Karl Barry Sharpless

Karl Barry Sharpless (born April 28, 1941) is an American chemist known for his work on stereoselective reactions

Sharpless was born in Philadelphia. He graduated from Friends' Central School in 1959. He continued his studies at Dartmouth College (1963) and earned his Ph.D from Stanford University in 1968. He continued post-doctoral work at Stanford University and Harvard University. He holds honorary degree of Technical University of Munich.

Sharpless has been a professor at the Massachusetts Institute of Technology and Stanford University. He currently holds the W. M. Keck professorship in chemistry at The Scripps Research Institute.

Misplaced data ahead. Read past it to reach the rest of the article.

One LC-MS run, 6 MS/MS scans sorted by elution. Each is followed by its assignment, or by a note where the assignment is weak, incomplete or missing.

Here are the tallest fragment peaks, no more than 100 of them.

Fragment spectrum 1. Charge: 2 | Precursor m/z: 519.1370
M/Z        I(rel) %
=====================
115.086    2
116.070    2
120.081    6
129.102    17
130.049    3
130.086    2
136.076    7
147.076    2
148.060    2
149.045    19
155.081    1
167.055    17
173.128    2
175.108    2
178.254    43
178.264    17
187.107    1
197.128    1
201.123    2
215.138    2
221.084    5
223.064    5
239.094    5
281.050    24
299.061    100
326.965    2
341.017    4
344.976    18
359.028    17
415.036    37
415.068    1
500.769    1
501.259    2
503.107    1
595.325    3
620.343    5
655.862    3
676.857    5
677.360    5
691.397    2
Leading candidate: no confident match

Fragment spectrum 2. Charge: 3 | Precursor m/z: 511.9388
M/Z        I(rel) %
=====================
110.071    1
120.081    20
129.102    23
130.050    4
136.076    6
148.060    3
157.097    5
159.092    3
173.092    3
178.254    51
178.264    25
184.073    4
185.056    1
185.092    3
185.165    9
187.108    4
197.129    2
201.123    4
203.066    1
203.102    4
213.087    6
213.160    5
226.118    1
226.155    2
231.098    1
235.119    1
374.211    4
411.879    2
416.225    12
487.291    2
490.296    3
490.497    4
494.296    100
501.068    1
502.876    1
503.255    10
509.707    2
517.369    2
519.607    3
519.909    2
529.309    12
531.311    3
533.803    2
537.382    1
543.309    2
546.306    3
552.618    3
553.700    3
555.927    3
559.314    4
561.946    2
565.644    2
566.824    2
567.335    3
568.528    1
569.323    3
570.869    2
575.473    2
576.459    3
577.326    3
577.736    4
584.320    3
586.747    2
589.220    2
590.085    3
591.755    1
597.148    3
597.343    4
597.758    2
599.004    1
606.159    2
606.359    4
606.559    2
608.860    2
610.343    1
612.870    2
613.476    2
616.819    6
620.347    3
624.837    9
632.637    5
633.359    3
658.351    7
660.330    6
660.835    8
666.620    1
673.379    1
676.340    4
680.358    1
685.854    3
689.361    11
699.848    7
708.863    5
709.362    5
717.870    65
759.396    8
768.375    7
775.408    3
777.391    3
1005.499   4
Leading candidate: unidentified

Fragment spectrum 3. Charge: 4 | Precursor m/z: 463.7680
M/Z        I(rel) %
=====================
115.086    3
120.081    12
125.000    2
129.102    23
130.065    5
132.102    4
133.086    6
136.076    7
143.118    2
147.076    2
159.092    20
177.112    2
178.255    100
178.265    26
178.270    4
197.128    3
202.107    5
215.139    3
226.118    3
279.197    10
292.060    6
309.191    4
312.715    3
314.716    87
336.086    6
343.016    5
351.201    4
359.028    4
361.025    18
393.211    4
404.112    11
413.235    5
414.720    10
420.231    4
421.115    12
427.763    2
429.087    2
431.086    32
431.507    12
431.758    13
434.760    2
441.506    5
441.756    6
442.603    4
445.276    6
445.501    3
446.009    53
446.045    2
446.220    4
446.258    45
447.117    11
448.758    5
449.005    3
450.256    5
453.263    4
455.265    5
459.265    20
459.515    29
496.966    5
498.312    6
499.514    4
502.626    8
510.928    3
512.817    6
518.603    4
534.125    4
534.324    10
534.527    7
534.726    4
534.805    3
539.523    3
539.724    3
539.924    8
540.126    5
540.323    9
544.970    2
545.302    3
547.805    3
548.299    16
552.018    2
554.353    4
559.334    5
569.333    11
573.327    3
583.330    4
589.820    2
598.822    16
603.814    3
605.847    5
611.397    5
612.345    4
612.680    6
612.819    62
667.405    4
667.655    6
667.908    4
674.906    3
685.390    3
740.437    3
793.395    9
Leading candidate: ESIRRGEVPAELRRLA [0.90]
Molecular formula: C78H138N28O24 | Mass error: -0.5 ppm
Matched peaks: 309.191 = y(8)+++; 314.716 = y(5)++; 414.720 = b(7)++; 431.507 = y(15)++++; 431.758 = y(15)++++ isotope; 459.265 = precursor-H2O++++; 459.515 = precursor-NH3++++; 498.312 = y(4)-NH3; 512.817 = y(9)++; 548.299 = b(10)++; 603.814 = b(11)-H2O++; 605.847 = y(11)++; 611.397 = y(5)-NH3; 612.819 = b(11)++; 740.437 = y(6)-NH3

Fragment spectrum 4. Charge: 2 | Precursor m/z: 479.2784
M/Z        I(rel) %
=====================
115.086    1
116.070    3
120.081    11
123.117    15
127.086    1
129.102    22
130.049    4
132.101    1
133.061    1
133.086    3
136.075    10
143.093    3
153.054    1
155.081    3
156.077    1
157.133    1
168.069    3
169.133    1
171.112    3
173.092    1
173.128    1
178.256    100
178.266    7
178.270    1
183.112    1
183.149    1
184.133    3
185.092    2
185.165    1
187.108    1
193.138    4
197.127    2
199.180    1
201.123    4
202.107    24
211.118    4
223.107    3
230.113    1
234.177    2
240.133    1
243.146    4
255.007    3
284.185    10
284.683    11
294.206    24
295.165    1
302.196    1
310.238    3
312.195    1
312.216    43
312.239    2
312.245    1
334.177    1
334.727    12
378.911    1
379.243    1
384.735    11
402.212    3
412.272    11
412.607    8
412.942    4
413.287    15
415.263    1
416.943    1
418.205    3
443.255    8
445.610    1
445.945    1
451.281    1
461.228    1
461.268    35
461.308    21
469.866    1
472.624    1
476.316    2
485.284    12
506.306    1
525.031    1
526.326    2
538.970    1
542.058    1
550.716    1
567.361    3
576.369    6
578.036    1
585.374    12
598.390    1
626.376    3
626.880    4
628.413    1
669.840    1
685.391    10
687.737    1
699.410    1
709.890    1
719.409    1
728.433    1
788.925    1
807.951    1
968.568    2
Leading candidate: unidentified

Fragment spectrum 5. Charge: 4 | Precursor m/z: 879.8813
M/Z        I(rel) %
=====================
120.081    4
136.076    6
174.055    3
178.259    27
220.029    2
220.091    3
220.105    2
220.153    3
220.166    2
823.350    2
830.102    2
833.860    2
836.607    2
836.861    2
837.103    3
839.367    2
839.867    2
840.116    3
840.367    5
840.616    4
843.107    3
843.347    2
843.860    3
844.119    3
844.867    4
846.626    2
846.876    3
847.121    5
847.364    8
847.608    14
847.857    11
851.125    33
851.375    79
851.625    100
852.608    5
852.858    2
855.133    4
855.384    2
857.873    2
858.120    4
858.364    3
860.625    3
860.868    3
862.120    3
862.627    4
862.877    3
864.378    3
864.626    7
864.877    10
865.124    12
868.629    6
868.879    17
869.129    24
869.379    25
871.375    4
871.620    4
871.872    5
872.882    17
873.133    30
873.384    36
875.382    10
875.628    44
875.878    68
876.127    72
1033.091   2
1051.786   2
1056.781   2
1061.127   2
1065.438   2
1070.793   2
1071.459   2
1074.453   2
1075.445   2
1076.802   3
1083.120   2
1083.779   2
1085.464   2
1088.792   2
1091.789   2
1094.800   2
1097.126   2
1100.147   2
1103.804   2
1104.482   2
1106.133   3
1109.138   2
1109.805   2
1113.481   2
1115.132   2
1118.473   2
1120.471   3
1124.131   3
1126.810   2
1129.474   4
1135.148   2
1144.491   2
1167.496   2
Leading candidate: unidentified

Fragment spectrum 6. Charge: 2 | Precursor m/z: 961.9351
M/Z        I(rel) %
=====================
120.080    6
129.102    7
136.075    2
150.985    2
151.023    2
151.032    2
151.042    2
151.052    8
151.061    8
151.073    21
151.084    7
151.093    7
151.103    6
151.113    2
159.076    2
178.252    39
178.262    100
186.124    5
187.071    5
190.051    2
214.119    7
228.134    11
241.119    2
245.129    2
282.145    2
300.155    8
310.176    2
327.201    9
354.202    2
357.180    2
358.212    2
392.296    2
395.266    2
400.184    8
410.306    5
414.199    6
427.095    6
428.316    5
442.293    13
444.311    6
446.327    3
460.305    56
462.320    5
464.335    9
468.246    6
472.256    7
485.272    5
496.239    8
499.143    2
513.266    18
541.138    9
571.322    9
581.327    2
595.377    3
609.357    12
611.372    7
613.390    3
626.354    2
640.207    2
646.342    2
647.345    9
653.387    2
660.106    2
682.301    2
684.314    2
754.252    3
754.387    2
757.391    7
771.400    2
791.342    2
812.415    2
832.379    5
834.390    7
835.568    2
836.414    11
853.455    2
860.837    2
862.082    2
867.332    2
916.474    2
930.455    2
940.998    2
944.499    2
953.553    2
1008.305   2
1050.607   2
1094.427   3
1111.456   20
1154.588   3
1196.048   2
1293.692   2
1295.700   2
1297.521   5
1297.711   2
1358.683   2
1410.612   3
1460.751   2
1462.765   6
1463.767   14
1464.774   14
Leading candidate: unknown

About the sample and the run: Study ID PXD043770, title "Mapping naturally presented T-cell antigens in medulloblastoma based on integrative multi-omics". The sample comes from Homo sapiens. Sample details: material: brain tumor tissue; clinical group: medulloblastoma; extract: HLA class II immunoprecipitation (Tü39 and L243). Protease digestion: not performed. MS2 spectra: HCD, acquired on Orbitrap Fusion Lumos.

In 2001 he won the Nobel Prize in Chemistry for his work on stereoselective oxidation reactions (Sharpless epoxidation, Sharpless asymmetric dihydroxylation, Sharpless oxyamination). This prize was shared with William S. Knowles and Ryoji Noyori (for their work on stereoselective hydrogenation). He also successfully epoxidized (using racemic tartaric acid) a C-86 Buckminster Fullerene ball, employing p-cresol as solvent. Currently he spends much of his time promoting click chemistry, a set of highly selective, exothermic reactions which occur under mild conditions; the most successful variant of which is the azide alkyne Huisgen cycloaddition to form 1,2,3-triazoles.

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